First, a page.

The Paths of the Dead overview

City of the Dead

The Paths of the Dead (S."fui ’ngorthrim") became the common designation in central Gondor for Lugh Gobha (Dn. "Gobha's Fortress"), the ancient mountain stronghold of the Daen Coentis, following the resettlement of the Mornan during the early centuries of the Third Age, after the greater part of the Daen Coentis had passed into the shadows. They were originally natural caverns beneath the White Mountains which connected the vale of Dunharrow to the Morthond valley. The mountain folk had enlarged these tunnels with the aid of Sauron, and used them as a burial site. The Lugh Gobha tunneled through the heart of the White Mountains, from the dark sources of the River Morthond on the south side to the grassy field of Slaem Puchael on the north. Over time, the subterranean grew into a sanctuary for the veneration of Gobha, a burial place for the Daen. and a fortress for the Morachd that ruled them.

Cursed by Isildur Elendilion, the spirits of the Oathbreakers haunted the Paths after they died, compelled to await the summons that would enable them to fulfill their oath. Because of the presence of the Dead, few living mortals dared to seek the Paths, though their original purpose had been to serve as a road linking the lands north and south of the mountains. Only the fading remnant of living Oathbreakers was able to enter the Paths without fear; yet even they were loath to tread those ways except for the purpose of bearing fallen comrades to their final resting place. All mortal races were subject to the terror of the Dead; only the deathless Elves were unaffected, though many traveling southwards in search of Edhellond prefered to take the mountain passes into central Gondor, rather than endure the eternally starless night of the Paths.None were believed to have passed through alive since the days of Elendil and Legend held that only the heir of Isildur could travel the Paths unmolested and demand service from the spirits which abode there.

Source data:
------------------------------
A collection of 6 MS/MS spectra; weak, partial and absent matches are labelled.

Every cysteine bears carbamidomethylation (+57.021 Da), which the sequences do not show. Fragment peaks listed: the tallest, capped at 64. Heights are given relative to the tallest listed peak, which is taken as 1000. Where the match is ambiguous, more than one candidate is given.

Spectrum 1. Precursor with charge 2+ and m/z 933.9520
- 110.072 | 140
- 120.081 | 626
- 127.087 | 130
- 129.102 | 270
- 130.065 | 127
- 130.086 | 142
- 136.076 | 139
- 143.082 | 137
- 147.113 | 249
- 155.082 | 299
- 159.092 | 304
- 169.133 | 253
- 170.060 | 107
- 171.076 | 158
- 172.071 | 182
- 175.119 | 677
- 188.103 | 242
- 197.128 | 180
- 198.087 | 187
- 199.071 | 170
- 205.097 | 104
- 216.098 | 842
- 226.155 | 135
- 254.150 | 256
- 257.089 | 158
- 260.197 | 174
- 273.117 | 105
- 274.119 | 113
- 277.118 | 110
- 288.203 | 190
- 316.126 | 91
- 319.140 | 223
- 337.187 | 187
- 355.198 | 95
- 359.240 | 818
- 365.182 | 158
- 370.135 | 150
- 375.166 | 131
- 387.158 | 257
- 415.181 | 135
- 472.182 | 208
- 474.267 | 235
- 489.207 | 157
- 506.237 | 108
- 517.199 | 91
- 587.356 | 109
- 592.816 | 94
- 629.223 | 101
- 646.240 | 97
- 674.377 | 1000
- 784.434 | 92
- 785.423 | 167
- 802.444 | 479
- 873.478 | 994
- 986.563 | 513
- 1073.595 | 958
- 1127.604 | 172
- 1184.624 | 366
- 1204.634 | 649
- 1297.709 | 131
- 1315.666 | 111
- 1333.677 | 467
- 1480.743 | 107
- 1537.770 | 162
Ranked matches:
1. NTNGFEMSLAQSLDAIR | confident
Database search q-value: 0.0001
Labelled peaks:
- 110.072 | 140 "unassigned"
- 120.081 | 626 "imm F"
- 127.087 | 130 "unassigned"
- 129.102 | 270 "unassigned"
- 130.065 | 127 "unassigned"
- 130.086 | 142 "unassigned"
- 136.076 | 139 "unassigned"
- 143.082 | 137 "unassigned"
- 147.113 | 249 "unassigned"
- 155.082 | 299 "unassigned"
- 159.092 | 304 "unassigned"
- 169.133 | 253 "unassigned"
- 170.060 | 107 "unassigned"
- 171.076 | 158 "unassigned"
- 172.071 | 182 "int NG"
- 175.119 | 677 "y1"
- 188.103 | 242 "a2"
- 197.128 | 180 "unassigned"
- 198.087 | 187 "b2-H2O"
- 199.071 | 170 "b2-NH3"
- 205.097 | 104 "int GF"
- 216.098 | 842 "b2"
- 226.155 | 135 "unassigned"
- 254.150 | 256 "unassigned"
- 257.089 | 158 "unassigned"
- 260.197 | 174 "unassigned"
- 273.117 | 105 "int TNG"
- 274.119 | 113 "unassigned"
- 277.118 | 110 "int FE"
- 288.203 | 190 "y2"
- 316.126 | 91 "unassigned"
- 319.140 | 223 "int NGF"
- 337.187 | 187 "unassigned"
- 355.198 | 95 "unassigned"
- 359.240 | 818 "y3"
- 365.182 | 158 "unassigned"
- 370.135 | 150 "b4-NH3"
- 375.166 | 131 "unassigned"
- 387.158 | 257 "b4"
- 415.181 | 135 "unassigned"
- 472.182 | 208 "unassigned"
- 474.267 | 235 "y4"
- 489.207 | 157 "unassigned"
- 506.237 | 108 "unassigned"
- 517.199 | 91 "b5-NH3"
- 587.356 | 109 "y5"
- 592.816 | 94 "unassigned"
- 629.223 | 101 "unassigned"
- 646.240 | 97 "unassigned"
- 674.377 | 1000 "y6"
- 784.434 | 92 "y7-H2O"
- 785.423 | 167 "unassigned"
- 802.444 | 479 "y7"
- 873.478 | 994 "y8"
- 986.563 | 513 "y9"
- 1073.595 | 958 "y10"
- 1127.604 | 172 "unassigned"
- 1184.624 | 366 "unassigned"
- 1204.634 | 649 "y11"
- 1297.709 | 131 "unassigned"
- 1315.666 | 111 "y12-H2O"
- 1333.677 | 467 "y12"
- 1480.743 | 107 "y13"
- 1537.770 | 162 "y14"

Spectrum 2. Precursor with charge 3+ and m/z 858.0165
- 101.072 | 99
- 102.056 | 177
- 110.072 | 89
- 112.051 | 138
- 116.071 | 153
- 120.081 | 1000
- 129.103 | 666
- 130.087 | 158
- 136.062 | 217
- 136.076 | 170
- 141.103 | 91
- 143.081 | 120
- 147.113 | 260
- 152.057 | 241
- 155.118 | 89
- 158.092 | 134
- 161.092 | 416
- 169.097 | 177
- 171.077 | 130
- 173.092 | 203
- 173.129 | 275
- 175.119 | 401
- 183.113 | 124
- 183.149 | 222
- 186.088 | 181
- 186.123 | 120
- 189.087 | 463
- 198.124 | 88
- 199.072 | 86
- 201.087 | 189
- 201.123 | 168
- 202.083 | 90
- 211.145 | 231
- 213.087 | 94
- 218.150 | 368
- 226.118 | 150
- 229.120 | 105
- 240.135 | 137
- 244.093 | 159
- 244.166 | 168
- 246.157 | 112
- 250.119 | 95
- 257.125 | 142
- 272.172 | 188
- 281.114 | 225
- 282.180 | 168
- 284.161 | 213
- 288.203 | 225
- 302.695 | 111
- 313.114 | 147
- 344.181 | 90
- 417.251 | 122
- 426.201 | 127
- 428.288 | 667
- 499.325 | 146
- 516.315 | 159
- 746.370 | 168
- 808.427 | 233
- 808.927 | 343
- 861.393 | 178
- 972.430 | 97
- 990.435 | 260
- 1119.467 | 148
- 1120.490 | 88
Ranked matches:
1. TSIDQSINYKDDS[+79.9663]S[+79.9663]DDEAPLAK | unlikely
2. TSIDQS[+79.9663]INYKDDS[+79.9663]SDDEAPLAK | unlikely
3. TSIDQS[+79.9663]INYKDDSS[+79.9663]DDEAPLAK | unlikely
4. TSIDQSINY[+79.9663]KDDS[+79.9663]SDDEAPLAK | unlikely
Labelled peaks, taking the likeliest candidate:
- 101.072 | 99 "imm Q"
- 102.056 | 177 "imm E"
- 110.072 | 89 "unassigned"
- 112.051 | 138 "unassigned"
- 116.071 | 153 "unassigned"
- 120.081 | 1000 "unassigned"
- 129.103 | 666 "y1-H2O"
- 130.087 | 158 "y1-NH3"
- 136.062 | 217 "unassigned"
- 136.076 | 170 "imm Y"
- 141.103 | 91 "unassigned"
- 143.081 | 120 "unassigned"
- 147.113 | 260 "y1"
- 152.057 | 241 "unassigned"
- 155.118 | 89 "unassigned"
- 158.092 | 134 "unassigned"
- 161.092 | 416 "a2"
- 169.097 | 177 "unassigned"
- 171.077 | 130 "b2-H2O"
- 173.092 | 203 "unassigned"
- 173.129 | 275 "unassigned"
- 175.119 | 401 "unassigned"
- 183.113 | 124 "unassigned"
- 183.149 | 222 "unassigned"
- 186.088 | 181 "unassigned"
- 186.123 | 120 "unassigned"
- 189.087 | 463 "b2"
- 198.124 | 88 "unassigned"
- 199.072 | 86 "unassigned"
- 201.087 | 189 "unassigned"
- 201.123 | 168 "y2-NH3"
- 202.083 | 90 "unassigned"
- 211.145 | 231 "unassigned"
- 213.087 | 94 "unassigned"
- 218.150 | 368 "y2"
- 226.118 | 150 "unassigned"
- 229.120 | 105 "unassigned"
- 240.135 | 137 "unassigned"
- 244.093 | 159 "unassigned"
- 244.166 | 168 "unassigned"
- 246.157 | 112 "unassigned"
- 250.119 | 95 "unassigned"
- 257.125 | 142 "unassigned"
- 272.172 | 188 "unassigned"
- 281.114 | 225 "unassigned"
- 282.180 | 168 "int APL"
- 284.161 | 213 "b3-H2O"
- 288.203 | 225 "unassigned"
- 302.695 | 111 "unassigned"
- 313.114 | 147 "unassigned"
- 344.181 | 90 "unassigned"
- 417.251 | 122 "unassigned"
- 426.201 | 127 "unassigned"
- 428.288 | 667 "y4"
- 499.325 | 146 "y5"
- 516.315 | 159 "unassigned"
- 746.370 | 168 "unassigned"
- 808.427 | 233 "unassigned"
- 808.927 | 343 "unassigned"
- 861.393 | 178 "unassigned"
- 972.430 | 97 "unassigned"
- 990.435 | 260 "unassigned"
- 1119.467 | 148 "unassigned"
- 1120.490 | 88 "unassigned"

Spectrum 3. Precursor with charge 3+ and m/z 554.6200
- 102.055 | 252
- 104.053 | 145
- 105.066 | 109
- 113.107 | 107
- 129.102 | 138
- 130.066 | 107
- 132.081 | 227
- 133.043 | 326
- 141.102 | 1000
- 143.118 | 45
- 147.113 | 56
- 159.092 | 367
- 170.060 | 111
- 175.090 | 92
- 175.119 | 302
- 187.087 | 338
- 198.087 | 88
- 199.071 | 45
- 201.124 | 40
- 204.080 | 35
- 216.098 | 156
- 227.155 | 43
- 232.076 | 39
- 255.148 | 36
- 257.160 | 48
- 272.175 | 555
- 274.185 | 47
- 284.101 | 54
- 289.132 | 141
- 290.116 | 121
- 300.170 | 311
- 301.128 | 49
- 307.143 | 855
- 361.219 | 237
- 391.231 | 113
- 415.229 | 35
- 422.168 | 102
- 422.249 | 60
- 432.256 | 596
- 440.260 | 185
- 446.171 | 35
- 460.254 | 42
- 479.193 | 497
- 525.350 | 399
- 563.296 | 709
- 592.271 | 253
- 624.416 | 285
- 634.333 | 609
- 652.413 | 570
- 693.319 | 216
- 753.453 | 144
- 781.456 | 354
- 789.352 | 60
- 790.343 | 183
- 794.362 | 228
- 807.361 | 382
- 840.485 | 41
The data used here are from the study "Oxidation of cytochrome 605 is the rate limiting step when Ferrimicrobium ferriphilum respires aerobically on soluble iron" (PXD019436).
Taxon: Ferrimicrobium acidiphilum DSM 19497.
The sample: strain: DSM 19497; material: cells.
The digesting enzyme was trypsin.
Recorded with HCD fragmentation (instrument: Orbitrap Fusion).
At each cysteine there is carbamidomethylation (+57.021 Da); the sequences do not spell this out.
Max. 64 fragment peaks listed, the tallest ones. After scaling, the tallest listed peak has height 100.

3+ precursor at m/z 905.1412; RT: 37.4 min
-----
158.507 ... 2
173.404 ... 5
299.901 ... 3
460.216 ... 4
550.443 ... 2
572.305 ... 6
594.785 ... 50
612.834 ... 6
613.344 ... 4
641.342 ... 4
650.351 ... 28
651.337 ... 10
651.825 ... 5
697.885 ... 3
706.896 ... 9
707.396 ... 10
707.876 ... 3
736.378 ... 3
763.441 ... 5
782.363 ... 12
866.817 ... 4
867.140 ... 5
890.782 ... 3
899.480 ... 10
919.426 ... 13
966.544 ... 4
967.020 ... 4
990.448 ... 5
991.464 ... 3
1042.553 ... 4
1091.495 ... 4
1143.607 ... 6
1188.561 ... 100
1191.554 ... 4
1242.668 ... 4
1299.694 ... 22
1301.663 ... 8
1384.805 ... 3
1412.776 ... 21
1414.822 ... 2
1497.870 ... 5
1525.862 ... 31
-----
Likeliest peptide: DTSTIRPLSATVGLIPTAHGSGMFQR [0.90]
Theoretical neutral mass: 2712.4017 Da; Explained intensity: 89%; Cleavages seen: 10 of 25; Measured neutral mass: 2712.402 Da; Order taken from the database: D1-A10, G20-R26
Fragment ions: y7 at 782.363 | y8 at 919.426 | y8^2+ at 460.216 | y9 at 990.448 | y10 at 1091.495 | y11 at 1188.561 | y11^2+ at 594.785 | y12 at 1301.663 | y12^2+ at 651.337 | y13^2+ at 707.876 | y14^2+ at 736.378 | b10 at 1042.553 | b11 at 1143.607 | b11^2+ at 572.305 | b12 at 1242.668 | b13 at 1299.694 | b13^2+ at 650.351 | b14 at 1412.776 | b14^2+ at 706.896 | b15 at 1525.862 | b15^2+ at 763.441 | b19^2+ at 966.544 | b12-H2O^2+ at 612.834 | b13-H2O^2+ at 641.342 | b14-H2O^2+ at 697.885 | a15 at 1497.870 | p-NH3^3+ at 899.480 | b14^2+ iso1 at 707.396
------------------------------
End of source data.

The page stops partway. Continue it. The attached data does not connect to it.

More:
After Aragorn Elessar summoned the Oathbreakers and released them from their curse in T.A. 3019, the Paths were cleansed of their horror and were no longer haunted (though few who had lived in the shadow of the fear inspired by the Dead would be willing to enter or even approach the Paths for many years to come).

As king Elessar decreed that the Paths should be left undisturbed and the treasures of the ancient Oathbreakers untouched; but he nevertheless permitted the tunnels to be used if speed of movement was needed, especially by his messengers and envoys. Moreover, Elessar entrusted the Prince of Belfalas and the King of Rohan to guard the entrances to die Paths from either side of the mountains, so that none could use that road except by the will of the King of Gondor.

The Paths of the Dead were dark, and natural light had little effectiveness in dispelling the shadows which seemed to cling to the walls as though they were a physical presence. Magical light, such as that created by an enchanted weapon or an incantation, was of a significantly greater use. When bearing the deceased into the Paths, the living Oathbreakers had been able to illuminate the long depleted torches which lined the walls in scones by a closely'-guarded ritual. The result was a ghostly luminescence that casted a grey light upon everything. The Oathbreakers did not teach this ritual to outsiders, though it was possible to learn.

Sections of the Paths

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